> Germanic: matiz, matjam
> norwegic: mat
> swedisch: mat
> icelandic: matur
> BUT I wasn't aware of the difference of
> english: meat and
> german: mett and met(met - some kind of very fine, well chopped pork
> or beef sometimes as sausage; met ï¿½ honey wine ).
> ï¿½for dee de menschen schull si wel bewareï¿½
> ï¿½ means ï¿½
> ï¿½the people should be aware ofï¿½
> Why I took teueï¿½
> germanic: "taugjan", "tauhjan", "teuhan", "tugon" or "tugjan".
> I guess then the origin of "tyg" is "tugon" or "tugjan".
> I took "tauhjan" and "taugjan" to morphe them into teue and teuge. But
> it means actually the same.
> I was thinking about to set "teuge" for take and "teu" for pull.
> What's your oninion?
> Thatï¿½s why I wrote "inteugening" and "teu"...
> By "inteugening" I ment to consume. So should I take the the loan word
> "consume" or the germanic "intakening"?
> Or just to "drink" and to "eat"?
> I agree with "bi" and "at". But why "on" and not "an"? The germanic
> word is "an" and "ana".
> I'll also go through the rest of your corrections.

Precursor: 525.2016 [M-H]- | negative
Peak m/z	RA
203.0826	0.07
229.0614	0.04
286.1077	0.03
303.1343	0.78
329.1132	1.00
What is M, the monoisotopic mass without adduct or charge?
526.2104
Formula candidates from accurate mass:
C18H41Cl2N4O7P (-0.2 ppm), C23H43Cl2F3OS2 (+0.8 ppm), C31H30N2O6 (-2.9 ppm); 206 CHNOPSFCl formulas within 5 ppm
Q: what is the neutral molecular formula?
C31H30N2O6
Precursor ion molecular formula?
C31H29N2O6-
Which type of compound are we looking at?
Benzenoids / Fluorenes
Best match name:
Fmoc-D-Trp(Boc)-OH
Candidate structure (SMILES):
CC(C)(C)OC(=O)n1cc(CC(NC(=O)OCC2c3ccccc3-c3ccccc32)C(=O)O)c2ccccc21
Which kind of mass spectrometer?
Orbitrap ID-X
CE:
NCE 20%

> Hope you understand the context now (?).
> Well this little story is just about one of the legends and myths of
> our germanic heritage wich they were told.
> I don't really think you made any mistakes.
> Probably I have. Haven't I?
> Thanks very much for your help!
> Mid hertlik groeten,
- Oh, I get it, "bernstone" = "amber", and therefore relates to electricity (the original meaning of Greek _elektron_, and like Icelandic <rafmagn> "electricity", literally "amber-power"), so "bernstonebit" is an electron. Is "bern-" from Middle English _bernen_ "to burn"? Or something else? [oh, actually I looked up "Bernstein" in Kluge and found that "Bern-" is from Low German _bernen_ "brennen" and "Bernstein" refers to "Brennbares Baumharz"]